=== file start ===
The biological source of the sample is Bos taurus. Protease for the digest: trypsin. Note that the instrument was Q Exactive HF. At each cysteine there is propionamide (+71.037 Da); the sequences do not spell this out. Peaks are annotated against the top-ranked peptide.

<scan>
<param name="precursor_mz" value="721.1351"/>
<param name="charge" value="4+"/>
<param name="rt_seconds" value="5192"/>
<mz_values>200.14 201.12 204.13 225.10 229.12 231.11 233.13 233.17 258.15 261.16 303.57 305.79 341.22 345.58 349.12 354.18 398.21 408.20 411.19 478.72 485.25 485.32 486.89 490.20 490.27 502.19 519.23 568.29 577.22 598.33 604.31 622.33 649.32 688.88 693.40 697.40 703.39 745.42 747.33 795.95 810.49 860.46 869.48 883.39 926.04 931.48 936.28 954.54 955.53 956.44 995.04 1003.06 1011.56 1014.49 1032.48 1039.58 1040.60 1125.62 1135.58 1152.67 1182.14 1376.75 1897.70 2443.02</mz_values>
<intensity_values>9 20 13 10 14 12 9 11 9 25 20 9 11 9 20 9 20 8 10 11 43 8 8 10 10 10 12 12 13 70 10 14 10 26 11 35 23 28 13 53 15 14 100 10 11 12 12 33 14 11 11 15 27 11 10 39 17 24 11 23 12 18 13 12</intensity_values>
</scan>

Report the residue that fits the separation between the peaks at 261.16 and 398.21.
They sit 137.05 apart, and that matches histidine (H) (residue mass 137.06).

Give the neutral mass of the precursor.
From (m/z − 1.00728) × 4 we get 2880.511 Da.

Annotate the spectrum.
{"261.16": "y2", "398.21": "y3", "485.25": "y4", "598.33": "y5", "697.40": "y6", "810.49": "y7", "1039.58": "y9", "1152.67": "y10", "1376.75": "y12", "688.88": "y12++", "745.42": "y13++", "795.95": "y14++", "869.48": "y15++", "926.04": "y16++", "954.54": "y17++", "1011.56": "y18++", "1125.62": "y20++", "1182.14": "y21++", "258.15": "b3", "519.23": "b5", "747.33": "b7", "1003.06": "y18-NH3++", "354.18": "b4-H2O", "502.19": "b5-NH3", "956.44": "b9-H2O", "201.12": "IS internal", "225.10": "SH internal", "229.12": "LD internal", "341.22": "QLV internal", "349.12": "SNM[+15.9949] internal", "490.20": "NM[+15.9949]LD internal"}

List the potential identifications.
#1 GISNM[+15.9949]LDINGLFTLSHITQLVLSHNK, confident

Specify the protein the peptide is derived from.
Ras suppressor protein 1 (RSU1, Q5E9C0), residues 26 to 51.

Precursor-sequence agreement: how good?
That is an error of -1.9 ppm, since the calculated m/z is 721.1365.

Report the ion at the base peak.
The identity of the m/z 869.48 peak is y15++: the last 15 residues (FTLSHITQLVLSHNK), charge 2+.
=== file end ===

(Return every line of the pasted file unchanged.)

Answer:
The biological source of the sample is Bos taurus. Protease for the digest: trypsin. Note that the instrument was Q Exactive HF. At each cysteine there is propionamide (+71.037 Da); the sequences do not spell this out. Peaks are annotated against the top-ranked peptide.

<scan>
<param name="precursor_mz" value="721.1351"/>
<param name="charge" value="4+"/>
<param name="rt_seconds" value="5192"/>
<mz_values>200.14 201.12 204.13 225.10 229.12 231.11 233.13 233.17 258.15 261.16 303.57 305.79 341.22 345.58 349.12 354.18 398.21 408.20 411.19 478.72 485.25 485.32 486.89 490.20 490.27 502.19 519.23 568.29 577.22 598.33 604.31 622.33 649.32 688.88 693.40 697.40 703.39 745.42 747.33 795.95 810.49 860.46 869.48 883.39 926.04 931.48 936.28 954.54 955.53 956.44 995.04 1003.06 1011.56 1014.49 1032.48 1039.58 1040.60 1125.62 1135.58 1152.67 1182.14 1376.75 1897.70 2443.02</mz_values>
<intensity_values>9 20 13 10 14 12 9 11 9 25 20 9 11 9 20 9 20 8 10 11 43 8 8 10 10 10 12 12 13 70 10 14 10 26 11 35 23 28 13 53 15 14 100 10 11 12 12 33 14 11 11 15 27 11 10 39 17 24 11 23 12 18 13 12</intensity_values>
</scan>

Report the residue that fits the separation between the peaks at 261.16 and 398.21.
They sit 137.05 apart, and that matches histidine (H) (residue mass 137.06).

Give the neutral mass of the precursor.
From (m/z − 1.00728) × 4 we get 2880.511 Da.

Annotate the spectrum.
{"261.16": "y2", "398.21": "y3", "485.25": "y4", "598.33": "y5", "697.40": "y6", "810.49": "y7", "1039.58": "y9", "1152.67": "y10", "1376.75": "y12", "688.88": "y12++", "745.42": "y13++", "795.95": "y14++", "869.48": "y15++", "926.04": "y16++", "954.54": "y17++", "1011.56": "y18++", "1125.62": "y20++", "1182.14": "y21++", "258.15": "b3", "519.23": "b5", "747.33": "b7", "1003.06": "y18-NH3++", "354.18": "b4-H2O", "502.19": "b5-NH3", "956.44": "b9-H2O", "201.12": "IS internal", "225.10": "SH internal", "229.12": "LD internal", "341.22": "QLV internal", "349.12": "SNM[+15.9949] internal", "490.20": "NM[+15.9949]LD internal"}

List the potential identifications.
#1 GISNM[+15.9949]LDINGLFTLSHITQLVLSHNK, confident

Specify the protein the peptide is derived from.
Ras suppressor protein 1 (RSU1, Q5E9C0), residues 26 to 51.

Precursor-sequence agreement: how good?
That is an error of -1.9 ppm, since the calculated m/z is 721.1365.

Report the ion at the base peak.
The identity of the m/z 869.48 peak is y15++: the last 15 residues (FTLSHITQLVLSHNK), charge 2+.